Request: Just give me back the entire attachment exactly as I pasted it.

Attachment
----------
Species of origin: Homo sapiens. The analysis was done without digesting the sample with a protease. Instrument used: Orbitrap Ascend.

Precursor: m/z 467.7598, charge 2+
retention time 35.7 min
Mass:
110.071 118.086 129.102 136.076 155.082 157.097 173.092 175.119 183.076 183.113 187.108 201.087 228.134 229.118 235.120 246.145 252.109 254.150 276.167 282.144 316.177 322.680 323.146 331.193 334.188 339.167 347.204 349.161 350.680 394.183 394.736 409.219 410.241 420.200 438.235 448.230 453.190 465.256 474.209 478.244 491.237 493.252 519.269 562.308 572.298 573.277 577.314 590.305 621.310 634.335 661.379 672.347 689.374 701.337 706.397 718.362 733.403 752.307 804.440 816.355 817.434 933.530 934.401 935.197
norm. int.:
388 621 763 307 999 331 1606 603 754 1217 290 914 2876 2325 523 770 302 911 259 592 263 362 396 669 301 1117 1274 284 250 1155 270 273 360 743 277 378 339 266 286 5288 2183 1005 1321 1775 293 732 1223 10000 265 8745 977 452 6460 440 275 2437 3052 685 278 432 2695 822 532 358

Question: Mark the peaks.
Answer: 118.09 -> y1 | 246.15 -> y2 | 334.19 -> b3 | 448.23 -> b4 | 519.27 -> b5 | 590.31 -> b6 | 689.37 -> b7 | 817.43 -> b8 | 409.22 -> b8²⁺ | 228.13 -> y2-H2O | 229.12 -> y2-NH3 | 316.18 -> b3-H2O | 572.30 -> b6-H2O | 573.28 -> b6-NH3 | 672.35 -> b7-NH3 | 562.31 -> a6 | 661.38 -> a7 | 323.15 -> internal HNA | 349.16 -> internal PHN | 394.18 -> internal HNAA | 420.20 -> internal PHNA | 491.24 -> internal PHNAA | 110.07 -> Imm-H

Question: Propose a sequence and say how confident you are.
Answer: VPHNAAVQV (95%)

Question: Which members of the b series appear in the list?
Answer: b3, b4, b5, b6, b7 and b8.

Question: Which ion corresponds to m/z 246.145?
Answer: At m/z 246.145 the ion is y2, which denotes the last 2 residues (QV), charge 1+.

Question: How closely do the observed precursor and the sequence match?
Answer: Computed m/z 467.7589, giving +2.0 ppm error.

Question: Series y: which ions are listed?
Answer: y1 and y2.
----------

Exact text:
Species of origin: Homo sapiens. The analysis was done without digesting the sample with a protease. Instrument used: Orbitrap Ascend.

Precursor: m/z 467.7598, charge 2+
retention time 35.7 min
Mass:
110.071 118.086 129.102 136.076 155.082 157.097 173.092 175.119 183.076 183.113 187.108 201.087 228.134 229.118 235.120 246.145 252.109 254.150 276.167 282.144 316.177 322.680 323.146 331.193 334.188 339.167 347.204 349.161 350.680 394.183 394.736 409.219 410.241 420.200 438.235 448.230 453.190 465.256 474.209 478.244 491.237 493.252 519.269 562.308 572.298 573.277 577.314 590.305 621.310 634.335 661.379 672.347 689.374 701.337 706.397 718.362 733.403 752.307 804.440 816.355 817.434 933.530 934.401 935.197
norm. int.:
388 621 763 307 999 331 1606 603 754 1217 290 914 2876 2325 523 770 302 911 259 592 263 362 396 669 301 1117 1274 284 250 1155 270 273 360 743 277 378 339 266 286 5288 2183 1005 1321 1775 293 732 1223 10000 265 8745 977 452 6460 440 275 2437 3052 685 278 432 2695 822 532 358

Question: Mark the peaks.
Answer: 118.09 -> y1 | 246.15 -> y2 | 334.19 -> b3 | 448.23 -> b4 | 519.27 -> b5 | 590.31 -> b6 | 689.37 -> b7 | 817.43 -> b8 | 409.22 -> b8²⁺ | 228.13 -> y2-H2O | 229.12 -> y2-NH3 | 316.18 -> b3-H2O | 572.30 -> b6-H2O | 573.28 -> b6-NH3 | 672.35 -> b7-NH3 | 562.31 -> a6 | 661.38 -> a7 | 323.15 -> internal HNA | 349.16 -> internal PHN | 394.18 -> internal HNAA | 420.20 -> internal PHNA | 491.24 -> internal PHNAA | 110.07 -> Imm-H

Question: Propose a sequence and say how confident you are.
Answer: VPHNAAVQV (95%)

Question: Which members of the b series appear in the list?
Answer: b3, b4, b5, b6, b7 and b8.

Question: Which ion corresponds to m/z 246.145?
Answer: At m/z 246.145 the ion is y2, which denotes the last 2 residues (QV), charge 1+.

Question: How closely do the observed precursor and the sequence match?
Answer: Computed m/z 467.7589, giving +2.0 ppm error.

Question: Series y: which ions are listed?
Answer: y1 and y2.